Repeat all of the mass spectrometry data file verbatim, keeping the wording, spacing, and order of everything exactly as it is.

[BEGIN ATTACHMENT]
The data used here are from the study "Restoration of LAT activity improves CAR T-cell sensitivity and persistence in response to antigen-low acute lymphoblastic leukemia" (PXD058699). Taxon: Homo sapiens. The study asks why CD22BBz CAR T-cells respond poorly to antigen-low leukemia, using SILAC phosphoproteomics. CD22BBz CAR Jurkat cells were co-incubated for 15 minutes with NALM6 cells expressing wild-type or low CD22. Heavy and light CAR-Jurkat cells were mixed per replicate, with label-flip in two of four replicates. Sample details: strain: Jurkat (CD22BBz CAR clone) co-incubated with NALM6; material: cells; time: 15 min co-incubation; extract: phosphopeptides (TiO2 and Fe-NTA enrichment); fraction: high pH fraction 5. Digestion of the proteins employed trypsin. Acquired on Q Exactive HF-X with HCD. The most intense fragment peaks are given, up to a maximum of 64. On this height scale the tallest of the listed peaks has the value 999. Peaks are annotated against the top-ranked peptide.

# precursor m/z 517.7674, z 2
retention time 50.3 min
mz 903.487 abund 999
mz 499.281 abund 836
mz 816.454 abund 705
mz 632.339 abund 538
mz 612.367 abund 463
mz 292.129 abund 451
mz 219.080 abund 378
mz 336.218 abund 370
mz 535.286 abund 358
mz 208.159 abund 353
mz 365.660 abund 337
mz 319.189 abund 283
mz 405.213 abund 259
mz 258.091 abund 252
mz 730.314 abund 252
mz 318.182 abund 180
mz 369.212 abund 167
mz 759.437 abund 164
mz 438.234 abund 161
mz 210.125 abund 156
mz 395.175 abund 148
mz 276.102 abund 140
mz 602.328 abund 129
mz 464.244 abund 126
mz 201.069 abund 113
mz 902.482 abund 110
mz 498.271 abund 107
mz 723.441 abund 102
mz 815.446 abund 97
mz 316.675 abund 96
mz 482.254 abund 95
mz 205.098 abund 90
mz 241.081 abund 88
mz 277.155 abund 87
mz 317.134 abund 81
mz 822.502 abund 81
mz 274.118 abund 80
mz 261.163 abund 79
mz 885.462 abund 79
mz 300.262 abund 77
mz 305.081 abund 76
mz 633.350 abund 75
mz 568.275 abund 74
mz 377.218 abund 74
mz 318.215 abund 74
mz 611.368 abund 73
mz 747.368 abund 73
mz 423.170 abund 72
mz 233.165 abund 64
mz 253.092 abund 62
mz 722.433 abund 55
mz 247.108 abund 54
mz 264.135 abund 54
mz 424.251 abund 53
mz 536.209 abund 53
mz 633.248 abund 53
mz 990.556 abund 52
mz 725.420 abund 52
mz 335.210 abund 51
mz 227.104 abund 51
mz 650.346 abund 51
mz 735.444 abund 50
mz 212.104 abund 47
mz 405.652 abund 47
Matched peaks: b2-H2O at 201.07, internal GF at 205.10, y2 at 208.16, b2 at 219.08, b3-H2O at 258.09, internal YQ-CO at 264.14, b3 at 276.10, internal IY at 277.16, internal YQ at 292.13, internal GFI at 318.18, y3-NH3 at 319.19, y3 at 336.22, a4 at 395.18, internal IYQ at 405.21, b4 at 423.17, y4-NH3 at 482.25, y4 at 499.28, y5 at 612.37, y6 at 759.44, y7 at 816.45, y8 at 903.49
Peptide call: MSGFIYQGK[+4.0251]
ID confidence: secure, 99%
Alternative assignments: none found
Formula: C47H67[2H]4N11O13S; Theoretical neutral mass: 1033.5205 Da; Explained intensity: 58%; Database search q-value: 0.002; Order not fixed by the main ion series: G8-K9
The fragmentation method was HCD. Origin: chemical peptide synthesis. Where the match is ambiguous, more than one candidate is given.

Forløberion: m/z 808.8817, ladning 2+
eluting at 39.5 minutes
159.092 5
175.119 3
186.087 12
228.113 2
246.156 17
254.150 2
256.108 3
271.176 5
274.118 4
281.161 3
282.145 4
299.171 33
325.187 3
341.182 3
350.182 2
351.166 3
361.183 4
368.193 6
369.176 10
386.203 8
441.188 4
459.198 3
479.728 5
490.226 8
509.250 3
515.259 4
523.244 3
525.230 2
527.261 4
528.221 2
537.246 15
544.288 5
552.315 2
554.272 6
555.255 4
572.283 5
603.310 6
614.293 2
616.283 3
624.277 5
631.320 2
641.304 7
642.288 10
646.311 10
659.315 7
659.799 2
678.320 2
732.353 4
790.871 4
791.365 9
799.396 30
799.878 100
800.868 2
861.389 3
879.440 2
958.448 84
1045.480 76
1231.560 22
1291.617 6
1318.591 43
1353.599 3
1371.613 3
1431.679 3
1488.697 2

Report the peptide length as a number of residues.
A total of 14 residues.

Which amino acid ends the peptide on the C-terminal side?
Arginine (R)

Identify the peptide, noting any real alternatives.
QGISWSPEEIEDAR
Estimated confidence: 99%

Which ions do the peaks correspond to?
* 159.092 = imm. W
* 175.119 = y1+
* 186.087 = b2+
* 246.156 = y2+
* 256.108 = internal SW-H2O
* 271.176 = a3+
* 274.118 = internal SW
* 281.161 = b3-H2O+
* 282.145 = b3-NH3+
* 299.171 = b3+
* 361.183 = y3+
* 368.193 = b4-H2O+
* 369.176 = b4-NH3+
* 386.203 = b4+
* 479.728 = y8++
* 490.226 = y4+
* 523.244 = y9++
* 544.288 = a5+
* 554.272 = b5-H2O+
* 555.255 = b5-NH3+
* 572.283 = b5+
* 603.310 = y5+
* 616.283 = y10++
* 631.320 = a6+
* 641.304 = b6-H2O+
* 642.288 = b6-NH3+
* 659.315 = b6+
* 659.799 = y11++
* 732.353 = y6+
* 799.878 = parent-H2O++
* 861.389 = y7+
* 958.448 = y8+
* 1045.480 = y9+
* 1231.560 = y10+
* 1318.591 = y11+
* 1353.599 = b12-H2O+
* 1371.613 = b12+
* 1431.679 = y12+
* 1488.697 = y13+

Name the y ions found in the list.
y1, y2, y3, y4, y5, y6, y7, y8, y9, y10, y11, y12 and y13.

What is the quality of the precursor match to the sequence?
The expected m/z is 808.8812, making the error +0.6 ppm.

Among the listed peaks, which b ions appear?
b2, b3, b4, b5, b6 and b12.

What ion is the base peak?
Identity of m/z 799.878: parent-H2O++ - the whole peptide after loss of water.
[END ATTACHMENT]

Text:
The data used here are from the study "Restoration of LAT activity improves CAR T-cell sensitivity and persistence in response to antigen-low acute lymphoblastic leukemia" (PXD058699). Taxon: Homo sapiens. The study asks why CD22BBz CAR T-cells respond poorly to antigen-low leukemia, using SILAC phosphoproteomics. CD22BBz CAR Jurkat cells were co-incubated for 15 minutes with NALM6 cells expressing wild-type or low CD22. Heavy and light CAR-Jurkat cells were mixed per replicate, with label-flip in two of four replicates. Sample details: strain: Jurkat (CD22BBz CAR clone) co-incubated with NALM6; material: cells; time: 15 min co-incubation; extract: phosphopeptides (TiO2 and Fe-NTA enrichment); fraction: high pH fraction 5. Digestion of the proteins employed trypsin. Acquired on Q Exactive HF-X with HCD. The most intense fragment peaks are given, up to a maximum of 64. On this height scale the tallest of the listed peaks has the value 999. Peaks are annotated against the top-ranked peptide.

# precursor m/z 517.7674, z 2
retention time 50.3 min
mz 903.487 abund 999
mz 499.281 abund 836
mz 816.454 abund 705
mz 632.339 abund 538
mz 612.367 abund 463
mz 292.129 abund 451
mz 219.080 abund 378
mz 336.218 abund 370
mz 535.286 abund 358
mz 208.159 abund 353
mz 365.660 abund 337
mz 319.189 abund 283
mz 405.213 abund 259
mz 258.091 abund 252
mz 730.314 abund 252
mz 318.182 abund 180
mz 369.212 abund 167
mz 759.437 abund 164
mz 438.234 abund 161
mz 210.125 abund 156
mz 395.175 abund 148
mz 276.102 abund 140
mz 602.328 abund 129
mz 464.244 abund 126
mz 201.069 abund 113
mz 902.482 abund 110
mz 498.271 abund 107
mz 723.441 abund 102
mz 815.446 abund 97
mz 316.675 abund 96
mz 482.254 abund 95
mz 205.098 abund 90
mz 241.081 abund 88
mz 277.155 abund 87
mz 317.134 abund 81
mz 822.502 abund 81
mz 274.118 abund 80
mz 261.163 abund 79
mz 885.462 abund 79
mz 300.262 abund 77
mz 305.081 abund 76
mz 633.350 abund 75
mz 568.275 abund 74
mz 377.218 abund 74
mz 318.215 abund 74
mz 611.368 abund 73
mz 747.368 abund 73
mz 423.170 abund 72
mz 233.165 abund 64
mz 253.092 abund 62
mz 722.433 abund 55
mz 247.108 abund 54
mz 264.135 abund 54
mz 424.251 abund 53
mz 536.209 abund 53
mz 633.248 abund 53
mz 990.556 abund 52
mz 725.420 abund 52
mz 335.210 abund 51
mz 227.104 abund 51
mz 650.346 abund 51
mz 735.444 abund 50
mz 212.104 abund 47
mz 405.652 abund 47
Matched peaks: b2-H2O at 201.07, internal GF at 205.10, y2 at 208.16, b2 at 219.08, b3-H2O at 258.09, internal YQ-CO at 264.14, b3 at 276.10, internal IY at 277.16, internal YQ at 292.13, internal GFI at 318.18, y3-NH3 at 319.19, y3 at 336.22, a4 at 395.18, internal IYQ at 405.21, b4 at 423.17, y4-NH3 at 482.25, y4 at 499.28, y5 at 612.37, y6 at 759.44, y7 at 816.45, y8 at 903.49
Peptide call: MSGFIYQGK[+4.0251]
ID confidence: secure, 99%
Alternative assignments: none found
Formula: C47H67[2H]4N11O13S; Theoretical neutral mass: 1033.5205 Da; Explained intensity: 58%; Database search q-value: 0.002; Order not fixed by the main ion series: G8-K9
The fragmentation method was HCD. Origin: chemical peptide synthesis. Where the match is ambiguous, more than one candidate is given.

Forløberion: m/z 808.8817, ladning 2+
eluting at 39.5 minutes
159.092 5
175.119 3
186.087 12
228.113 2
246.156 17
254.150 2
256.108 3
271.176 5
274.118 4
281.161 3
282.145 4
299.171 33
325.187 3
341.182 3
350.182 2
351.166 3
361.183 4
368.193 6
369.176 10
386.203 8
441.188 4
459.198 3
479.728 5
490.226 8
509.250 3
515.259 4
523.244 3
525.230 2
527.261 4
528.221 2
537.246 15
544.288 5
552.315 2
554.272 6
555.255 4
572.283 5
603.310 6
614.293 2
616.283 3
624.277 5
631.320 2
641.304 7
642.288 10
646.311 10
659.315 7
659.799 2
678.320 2
732.353 4
790.871 4
791.365 9
799.396 30
799.878 100
800.868 2
861.389 3
879.440 2
958.448 84
1045.480 76
1231.560 22
1291.617 6
1318.591 43
1353.599 3
1371.613 3
1431.679 3
1488.697 2

Report the peptide length as a number of residues.
A total of 14 residues.

Which amino acid ends the peptide on the C-terminal side?
Arginine (R)

Identify the peptide, noting any real alternatives.
QGISWSPEEIEDAR
Estimated confidence: 99%

Which ions do the peaks correspond to?
* 159.092 = imm. W
* 175.119 = y1+
* 186.087 = b2+
* 246.156 = y2+
* 256.108 = internal SW-H2O
* 271.176 = a3+
* 274.118 = internal SW
* 281.161 = b3-H2O+
* 282.145 = b3-NH3+
* 299.171 = b3+
* 361.183 = y3+
* 368.193 = b4-H2O+
* 369.176 = b4-NH3+
* 386.203 = b4+
* 479.728 = y8++
* 490.226 = y4+
* 523.244 = y9++
* 544.288 = a5+
* 554.272 = b5-H2O+
* 555.255 = b5-NH3+
* 572.283 = b5+
* 603.310 = y5+
* 616.283 = y10++
* 631.320 = a6+
* 641.304 = b6-H2O+
* 642.288 = b6-NH3+
* 659.315 = b6+
* 659.799 = y11++
* 732.353 = y6+
* 799.878 = parent-H2O++
* 861.389 = y7+
* 958.448 = y8+
* 1045.480 = y9+
* 1231.560 = y10+
* 1318.591 = y11+
* 1353.599 = b12-H2O+
* 1371.613 = b12+
* 1431.679 = y12+
* 1488.697 = y13+

Name the y ions found in the list.
y1, y2, y3, y4, y5, y6, y7, y8, y9, y10, y11, y12 and y13.

What is the quality of the precursor match to the sequence?
The expected m/z is 808.8812, making the error +0.6 ppm.

Among the listed peaks, which b ions appear?
b2, b3, b4, b5, b6 and b12.

What ion is the base peak?
Identity of m/z 799.878: parent-H2O++ - the whole peptide after loss of water.